[adverb, adjective mid-wey; noun mid-wey] /adverb, adjective ˈmɪdˈweɪ; noun ˈmɪdˌweɪ/
in the middle of the way or distance; halfway.
a place or part situated midway.
(often initial capital letter) the place or way, as at a fair or carnival, on or along which sideshows and similar amusements are located.
the amusements, concessions, etc., located on or around this place or way.
several U.S. islets in the N Pacific, about 1300 miles (2095 km) NW of Hawaii: Japanese defeated in a naval battle June, 1942; 2 sq. mi. (5 sq. km).
an airport in Chicago.
in or at the middle of the distance; halfway
(US & Canadian) a place in a fair, carnival, etc, where sideshows are located
(obsolete) a middle place, way, etc
Old English mid-weg “the middle of a way or distance;” see mid + way (n.). Meaning “central avenue of a fairground” is first recorded 1893, American English, in reference to the Midway Plaisance of the Worlds Columbian Exposition held that year in Chicago. The Pacific island group so called for being midway between America and Asia. As an adverb from late Old English.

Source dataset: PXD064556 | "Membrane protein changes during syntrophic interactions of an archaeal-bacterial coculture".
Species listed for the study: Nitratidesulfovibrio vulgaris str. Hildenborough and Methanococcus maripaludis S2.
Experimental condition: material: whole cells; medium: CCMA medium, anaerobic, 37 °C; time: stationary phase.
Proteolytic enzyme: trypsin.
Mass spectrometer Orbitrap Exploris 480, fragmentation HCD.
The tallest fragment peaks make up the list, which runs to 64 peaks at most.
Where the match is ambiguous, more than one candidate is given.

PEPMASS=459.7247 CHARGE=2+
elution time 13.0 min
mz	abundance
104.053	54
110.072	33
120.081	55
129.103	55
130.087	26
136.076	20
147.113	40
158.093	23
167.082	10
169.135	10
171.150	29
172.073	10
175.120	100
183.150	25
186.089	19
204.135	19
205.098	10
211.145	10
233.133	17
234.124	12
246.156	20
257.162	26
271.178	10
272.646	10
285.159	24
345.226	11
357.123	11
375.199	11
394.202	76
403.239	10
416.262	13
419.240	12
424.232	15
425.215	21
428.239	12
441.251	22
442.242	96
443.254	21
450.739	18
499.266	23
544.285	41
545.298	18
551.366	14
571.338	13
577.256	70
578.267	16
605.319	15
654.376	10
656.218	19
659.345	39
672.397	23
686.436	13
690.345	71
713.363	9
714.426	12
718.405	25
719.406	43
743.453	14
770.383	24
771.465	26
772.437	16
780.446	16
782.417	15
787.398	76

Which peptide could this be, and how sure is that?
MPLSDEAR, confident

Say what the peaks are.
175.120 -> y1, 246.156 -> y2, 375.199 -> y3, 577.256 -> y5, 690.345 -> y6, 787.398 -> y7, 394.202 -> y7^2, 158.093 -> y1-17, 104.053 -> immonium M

- Midway islands
plural noun 1. an atoll in the central Pacific, about 2100 km (1300 miles) northwest of Honolulu: annexed by the US in 1867: scene of a decisive battle (June, 1942), in which the US combined fleets destroyed Japan’s carrier fleet. Pop: 40 (2013 est). Area: 5 sq km (2 sq miles)
[noun mid-week, -week; adjective mid-week] /noun ˈmɪdˈwik, -ˌwik; adjective ˈmɪdˌwik/ noun 1. the middle of the . 2. (initial capital letter) (among the Quakers) Wednesday. adjective 3. of, relating to, or occurring in the middle of the . /ˈmɪdˈwiːk/ noun 1.
[mid-week-lee] /ˌmɪdˈwik li/ adjective 1. . adverb 2. in the middle of the week.
[mid-west] /ˈmɪdˈwɛst/ noun 1. . adjective 2. Also, Midwestern. . /ˈmɪdˈwɛst/ noun 1. the N central part of the US; the region consisting of the states from Ohio westwards that border on the Great Lakes, often extended to include the upper Mississippi and Missouri valleys n. 1926, in U.S. geographical sense, from earlier Midwestern (1889) […]